For Hispanic ‘Crypto-Jews,’ lawsuits may follow religious rediscovery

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Click photo to download. Caption: The 2011 wedding of Sonya Loya in the Sephardic Education Center of Jerusalem's Old City. Loya—a Hispanic-American woman raised as a Catholic in New Mexico—learned from her father at age 44 that his family swore him to secrecy about their Jewish roots. Credit: Alumah Rivkah Photography.

Sonya Loya’s path of rediscovery aligns with the journey potentially millions of other “Crypto-Jews” take back to their Jewish roots. Her story, and the stories of others with similar backgrounds, is also still unfolding—with legal action against the Catholic Church as the possible next chapter.

Loya—a Hispanic-American woman raised as a Catholic in New Mexico—left the Catholic Church at age 18, a mutual parting because she asked too many questions. When she was 44, her father told her that when he was a child, his family members made him swear to secrecy about their Jewish roots. His uncles, who served as American soldiers in World War II and witnessed death camps in Europe, told their mother, “It’s still not safe to be a Jew.”

When her father’s DNA was tested in 2005, it showed several markers common to Levites. She found many other Loyas and learned of an ancient Loya Synagogue in Tiberias in northern Israel, as well as a lineage of rabbis of that name. There are Jewish Loyas today in Portugal, Israel, Morocco, Bulgaria and Turkey. Sonya Loya, a glassblower, eventually converted to Judaism. She was married in 2011 in the Sephardic Education Center in the old city of Jerusalem.

Today there are some 50 million people of Hispanic/Latino origin in the United States. Rabbi Stephen A. Leon of El Paso, Texas, suggests that possibly 10 percent of them have a story like Loya’s—they have Jewish roots and are known as Crypto-Jews or “B’nei Anousim,” translated as children of the coerced or forced. But Leon,a leader of B’nei Anousim,and other experts caution that determining their numbers is problematic. Very few potential B’nei Anousim have had their DNA tested, and the results of such testing may not be conclusive.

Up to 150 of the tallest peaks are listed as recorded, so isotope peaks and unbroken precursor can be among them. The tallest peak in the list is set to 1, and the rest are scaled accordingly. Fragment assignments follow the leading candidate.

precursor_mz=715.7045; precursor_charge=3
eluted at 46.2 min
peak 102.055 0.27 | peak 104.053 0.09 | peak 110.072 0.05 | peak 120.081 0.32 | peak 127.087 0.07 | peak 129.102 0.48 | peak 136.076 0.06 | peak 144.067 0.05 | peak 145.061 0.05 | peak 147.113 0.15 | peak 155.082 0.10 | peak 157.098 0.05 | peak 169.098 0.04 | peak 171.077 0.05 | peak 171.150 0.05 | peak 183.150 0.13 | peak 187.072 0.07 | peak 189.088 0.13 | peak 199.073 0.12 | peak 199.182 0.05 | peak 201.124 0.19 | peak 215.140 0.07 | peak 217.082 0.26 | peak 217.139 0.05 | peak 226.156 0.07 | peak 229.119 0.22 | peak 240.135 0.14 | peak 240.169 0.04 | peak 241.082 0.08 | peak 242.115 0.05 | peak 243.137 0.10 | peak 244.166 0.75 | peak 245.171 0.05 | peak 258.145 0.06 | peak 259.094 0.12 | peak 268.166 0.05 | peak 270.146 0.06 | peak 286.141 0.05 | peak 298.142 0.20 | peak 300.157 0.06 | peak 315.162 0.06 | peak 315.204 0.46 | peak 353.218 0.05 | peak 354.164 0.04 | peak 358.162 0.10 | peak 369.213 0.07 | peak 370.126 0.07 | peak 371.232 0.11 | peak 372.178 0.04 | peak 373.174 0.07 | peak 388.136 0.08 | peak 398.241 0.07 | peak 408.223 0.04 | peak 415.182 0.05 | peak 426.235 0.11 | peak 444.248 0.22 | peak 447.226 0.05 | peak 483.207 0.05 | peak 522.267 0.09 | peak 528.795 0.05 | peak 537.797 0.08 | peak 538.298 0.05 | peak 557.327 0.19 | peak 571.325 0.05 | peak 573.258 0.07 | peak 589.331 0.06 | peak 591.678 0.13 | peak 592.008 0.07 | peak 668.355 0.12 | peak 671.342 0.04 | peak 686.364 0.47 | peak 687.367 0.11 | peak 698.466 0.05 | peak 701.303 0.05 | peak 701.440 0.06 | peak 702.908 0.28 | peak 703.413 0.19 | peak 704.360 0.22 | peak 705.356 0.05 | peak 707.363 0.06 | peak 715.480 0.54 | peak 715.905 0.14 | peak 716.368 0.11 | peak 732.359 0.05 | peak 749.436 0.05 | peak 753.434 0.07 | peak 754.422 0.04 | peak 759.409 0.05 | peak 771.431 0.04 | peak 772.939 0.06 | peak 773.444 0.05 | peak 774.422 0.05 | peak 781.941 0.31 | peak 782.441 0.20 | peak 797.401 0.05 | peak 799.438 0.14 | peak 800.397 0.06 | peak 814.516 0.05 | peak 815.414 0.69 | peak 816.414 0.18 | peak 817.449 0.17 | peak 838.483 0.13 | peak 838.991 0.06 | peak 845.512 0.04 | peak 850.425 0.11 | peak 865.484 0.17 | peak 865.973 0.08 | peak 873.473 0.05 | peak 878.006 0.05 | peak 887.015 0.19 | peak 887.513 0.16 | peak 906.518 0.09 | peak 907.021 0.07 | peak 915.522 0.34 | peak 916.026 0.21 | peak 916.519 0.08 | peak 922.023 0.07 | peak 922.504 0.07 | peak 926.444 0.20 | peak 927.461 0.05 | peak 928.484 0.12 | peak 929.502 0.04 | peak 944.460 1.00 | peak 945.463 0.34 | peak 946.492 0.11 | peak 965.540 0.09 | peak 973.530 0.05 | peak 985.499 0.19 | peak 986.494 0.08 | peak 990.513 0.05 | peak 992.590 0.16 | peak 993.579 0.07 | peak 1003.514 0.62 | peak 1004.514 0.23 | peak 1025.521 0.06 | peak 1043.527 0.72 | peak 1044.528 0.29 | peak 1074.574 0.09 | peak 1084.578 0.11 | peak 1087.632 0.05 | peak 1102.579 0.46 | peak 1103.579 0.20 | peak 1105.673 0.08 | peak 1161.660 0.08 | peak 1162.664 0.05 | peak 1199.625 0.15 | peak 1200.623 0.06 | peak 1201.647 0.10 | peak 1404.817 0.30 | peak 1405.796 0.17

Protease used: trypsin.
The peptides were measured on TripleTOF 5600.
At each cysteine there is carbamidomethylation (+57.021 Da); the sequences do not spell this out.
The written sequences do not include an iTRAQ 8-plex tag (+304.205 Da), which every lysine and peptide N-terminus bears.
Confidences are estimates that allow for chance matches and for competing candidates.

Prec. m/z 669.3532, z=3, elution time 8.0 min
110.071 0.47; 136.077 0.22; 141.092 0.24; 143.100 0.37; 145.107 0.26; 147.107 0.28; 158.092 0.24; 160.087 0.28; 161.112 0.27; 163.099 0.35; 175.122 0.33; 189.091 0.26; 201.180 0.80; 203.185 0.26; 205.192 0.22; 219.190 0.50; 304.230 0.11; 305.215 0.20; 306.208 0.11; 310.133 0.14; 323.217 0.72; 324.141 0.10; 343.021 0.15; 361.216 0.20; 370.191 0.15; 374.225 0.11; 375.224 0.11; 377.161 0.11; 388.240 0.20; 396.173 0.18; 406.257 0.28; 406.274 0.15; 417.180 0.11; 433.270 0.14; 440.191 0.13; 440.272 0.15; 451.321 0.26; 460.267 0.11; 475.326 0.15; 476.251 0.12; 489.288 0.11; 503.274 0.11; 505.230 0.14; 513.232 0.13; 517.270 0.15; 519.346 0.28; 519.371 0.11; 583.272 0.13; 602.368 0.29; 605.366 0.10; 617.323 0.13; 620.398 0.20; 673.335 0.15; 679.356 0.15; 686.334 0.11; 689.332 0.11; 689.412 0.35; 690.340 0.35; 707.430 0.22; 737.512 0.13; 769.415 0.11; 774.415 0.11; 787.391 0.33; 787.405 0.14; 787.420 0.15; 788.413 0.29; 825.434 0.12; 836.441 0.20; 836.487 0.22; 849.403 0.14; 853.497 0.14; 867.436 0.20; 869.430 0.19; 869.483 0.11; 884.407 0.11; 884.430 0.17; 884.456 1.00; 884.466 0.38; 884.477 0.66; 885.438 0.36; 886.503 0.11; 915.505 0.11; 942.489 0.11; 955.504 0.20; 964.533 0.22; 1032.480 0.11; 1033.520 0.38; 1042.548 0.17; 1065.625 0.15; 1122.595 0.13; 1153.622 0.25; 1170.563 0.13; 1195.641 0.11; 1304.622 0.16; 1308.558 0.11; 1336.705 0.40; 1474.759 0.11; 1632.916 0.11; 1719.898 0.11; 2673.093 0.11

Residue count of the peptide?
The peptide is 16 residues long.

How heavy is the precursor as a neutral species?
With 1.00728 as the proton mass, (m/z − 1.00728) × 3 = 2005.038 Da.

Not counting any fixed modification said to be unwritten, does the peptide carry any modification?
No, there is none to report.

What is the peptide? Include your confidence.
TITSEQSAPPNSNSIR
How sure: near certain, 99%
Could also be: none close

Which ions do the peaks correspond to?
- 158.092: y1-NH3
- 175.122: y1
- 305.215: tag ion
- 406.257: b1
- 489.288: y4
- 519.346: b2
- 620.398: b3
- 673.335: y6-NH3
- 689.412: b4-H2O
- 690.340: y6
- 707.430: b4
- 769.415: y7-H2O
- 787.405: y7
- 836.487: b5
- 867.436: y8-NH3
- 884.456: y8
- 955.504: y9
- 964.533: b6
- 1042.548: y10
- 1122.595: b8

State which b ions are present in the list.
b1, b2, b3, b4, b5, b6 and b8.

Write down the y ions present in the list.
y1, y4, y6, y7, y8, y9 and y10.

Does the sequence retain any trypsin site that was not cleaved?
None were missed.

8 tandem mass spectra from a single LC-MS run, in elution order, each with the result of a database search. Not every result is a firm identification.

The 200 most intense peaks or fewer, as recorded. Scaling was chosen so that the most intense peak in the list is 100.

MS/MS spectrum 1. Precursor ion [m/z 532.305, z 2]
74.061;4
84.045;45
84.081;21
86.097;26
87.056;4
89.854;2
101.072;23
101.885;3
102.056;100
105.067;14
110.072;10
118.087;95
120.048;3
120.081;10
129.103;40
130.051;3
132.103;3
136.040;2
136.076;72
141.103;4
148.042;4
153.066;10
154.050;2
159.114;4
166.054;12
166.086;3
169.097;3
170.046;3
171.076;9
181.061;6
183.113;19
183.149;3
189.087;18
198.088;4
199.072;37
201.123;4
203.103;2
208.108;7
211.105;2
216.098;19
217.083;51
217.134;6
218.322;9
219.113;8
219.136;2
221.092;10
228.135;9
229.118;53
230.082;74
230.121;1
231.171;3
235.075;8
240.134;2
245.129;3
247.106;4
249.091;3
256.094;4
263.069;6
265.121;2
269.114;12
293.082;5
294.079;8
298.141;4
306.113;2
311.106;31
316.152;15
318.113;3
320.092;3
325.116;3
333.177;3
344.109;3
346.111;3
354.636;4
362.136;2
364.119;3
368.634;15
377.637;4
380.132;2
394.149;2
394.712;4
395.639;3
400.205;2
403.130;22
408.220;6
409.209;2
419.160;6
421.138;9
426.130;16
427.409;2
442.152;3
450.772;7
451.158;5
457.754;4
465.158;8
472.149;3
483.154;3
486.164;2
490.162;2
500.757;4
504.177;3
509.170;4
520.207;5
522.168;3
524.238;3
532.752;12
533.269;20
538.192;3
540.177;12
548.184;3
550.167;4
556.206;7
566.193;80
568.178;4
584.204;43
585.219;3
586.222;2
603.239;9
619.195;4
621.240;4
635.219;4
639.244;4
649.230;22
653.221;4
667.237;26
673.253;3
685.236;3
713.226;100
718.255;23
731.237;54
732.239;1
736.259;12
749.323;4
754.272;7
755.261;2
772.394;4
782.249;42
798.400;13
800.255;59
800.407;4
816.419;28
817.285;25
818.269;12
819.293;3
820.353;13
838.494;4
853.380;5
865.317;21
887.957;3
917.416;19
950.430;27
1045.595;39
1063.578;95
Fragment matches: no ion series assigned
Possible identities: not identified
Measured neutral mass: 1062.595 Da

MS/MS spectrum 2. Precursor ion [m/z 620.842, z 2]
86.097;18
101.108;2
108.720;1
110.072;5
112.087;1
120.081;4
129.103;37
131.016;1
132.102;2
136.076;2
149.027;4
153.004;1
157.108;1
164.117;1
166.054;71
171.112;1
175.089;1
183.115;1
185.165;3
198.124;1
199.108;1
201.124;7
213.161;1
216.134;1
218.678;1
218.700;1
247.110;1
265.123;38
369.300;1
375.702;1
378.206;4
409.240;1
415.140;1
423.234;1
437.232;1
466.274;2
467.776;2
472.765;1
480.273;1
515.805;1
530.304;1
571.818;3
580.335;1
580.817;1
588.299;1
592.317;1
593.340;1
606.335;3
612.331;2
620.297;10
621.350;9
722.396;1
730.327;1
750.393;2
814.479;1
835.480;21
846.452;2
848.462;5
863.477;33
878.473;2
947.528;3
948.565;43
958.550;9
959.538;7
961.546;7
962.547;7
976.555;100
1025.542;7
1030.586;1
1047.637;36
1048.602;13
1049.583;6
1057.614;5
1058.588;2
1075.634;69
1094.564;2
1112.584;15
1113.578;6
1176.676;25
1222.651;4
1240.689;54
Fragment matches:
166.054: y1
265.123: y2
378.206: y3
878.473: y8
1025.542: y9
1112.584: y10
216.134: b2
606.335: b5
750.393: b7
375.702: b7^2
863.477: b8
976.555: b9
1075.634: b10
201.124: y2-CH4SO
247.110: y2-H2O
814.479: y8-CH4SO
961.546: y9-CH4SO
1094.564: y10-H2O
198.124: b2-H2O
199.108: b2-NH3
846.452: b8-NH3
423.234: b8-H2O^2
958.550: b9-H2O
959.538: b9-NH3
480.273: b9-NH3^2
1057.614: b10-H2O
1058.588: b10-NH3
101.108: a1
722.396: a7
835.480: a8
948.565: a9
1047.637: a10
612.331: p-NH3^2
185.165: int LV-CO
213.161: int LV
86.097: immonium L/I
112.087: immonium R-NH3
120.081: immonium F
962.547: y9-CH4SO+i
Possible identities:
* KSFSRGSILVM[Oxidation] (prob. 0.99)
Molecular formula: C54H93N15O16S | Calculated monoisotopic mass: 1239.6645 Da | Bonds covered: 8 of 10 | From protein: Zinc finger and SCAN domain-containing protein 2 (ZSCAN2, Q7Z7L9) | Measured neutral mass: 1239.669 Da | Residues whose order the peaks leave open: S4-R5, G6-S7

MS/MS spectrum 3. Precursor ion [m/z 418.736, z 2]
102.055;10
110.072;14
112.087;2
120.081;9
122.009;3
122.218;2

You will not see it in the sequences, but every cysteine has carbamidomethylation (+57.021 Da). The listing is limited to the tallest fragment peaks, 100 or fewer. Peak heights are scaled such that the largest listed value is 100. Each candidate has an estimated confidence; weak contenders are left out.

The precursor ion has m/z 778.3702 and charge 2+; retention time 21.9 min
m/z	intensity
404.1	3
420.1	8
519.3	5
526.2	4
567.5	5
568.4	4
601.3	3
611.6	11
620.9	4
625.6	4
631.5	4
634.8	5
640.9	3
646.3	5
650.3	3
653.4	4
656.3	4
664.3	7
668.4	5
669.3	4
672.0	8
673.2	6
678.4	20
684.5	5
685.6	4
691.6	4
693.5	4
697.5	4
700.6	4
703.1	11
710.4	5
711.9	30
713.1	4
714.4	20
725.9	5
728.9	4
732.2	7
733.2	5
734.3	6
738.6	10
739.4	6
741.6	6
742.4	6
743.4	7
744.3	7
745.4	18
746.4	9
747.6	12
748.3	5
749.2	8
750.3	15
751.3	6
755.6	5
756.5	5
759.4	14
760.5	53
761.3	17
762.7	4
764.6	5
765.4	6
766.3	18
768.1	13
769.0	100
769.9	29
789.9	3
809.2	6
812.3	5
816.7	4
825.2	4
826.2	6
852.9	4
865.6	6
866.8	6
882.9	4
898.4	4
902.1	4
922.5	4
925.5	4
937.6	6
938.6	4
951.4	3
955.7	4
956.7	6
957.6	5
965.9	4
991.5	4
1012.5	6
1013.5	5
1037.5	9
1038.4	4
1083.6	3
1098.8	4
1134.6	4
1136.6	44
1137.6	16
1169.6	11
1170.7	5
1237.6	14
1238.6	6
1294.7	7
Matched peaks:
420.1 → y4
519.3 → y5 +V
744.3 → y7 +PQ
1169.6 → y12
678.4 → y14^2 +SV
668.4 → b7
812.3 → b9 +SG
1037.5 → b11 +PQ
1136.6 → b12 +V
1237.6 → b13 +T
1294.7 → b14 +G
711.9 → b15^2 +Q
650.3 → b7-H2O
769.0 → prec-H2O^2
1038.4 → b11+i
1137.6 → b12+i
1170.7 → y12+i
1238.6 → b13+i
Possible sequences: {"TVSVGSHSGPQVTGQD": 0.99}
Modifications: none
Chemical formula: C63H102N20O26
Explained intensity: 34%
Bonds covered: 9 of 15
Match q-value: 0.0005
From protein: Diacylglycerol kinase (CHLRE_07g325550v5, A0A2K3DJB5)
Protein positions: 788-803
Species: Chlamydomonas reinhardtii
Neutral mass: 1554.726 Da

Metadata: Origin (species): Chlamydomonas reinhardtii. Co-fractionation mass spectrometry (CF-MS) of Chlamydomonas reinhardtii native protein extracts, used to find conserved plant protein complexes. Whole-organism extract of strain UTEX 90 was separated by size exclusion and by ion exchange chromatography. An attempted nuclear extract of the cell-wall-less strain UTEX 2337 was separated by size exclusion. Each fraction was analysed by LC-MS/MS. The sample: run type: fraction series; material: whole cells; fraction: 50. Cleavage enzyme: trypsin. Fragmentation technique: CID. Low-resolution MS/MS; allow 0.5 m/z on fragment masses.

Click photo to download. Caption: The Haji Adoniyah synagogue in the Bukhari neighborhood in Jerusalem, with a plaque that reads: "The synagogue of Haji Adoniayahu son of Aharon Hacohen of the Crypto-Jews of Mashhad, dedicated by the Cohen Aharon family in 1902." Credit: Tamarah/Wikimedia Commons.

Loya, organizerof the Ninth Annual Anousim Conference held in El Paso this past August, told an audience of about 100 hundred Mexican and American Anousim to organize genealogical and DNA research and consider bringing lawsuits against the Catholic Church’s Congregation for the Doctrine of the Faith (formerly The Holy Office of The Inquisition) for what was done to their Jewish ancestors as far back as the 15th Century.

The audience reacted with mainly silence but also with a few murmured “wows.”

Leon, a coordinator of the conference with Loya, calls filing claims against the Catholic Church “a justifiable procedure. It is similar to claims made by Holocaust survivors.” He detailed the long-term effects of the Inquisition upon his ancestors and Spanish Jewry and concluded, “It is about time to show remorse as well provide legitimate compensation for what was stolen from my people. I would challenge a knowledgeable attorney to take on this historic case.”

Attempts by to contact the Vatican and other church officials for comment went unanswered.

Bennett Greenspan, who operates a DNA testing company in Houston, says that sometimes as many as three Hispanic persons a day ask to be tested for their possible Jewish roots. The simple and relatively inexpensive test requires just a cotton swab of saliva and can test for male and female family roots. Greenspan reports that approximately one in 10 tested exhibit a possible Jewish lineage. Greenspan also said, “It appears that people who arrived in the New World prior to 1600 were more likely to be Jewish, and more likely to know that they were Jewish, than people who arrived from Spain after Mexico was quite settled, a few hundred years later.”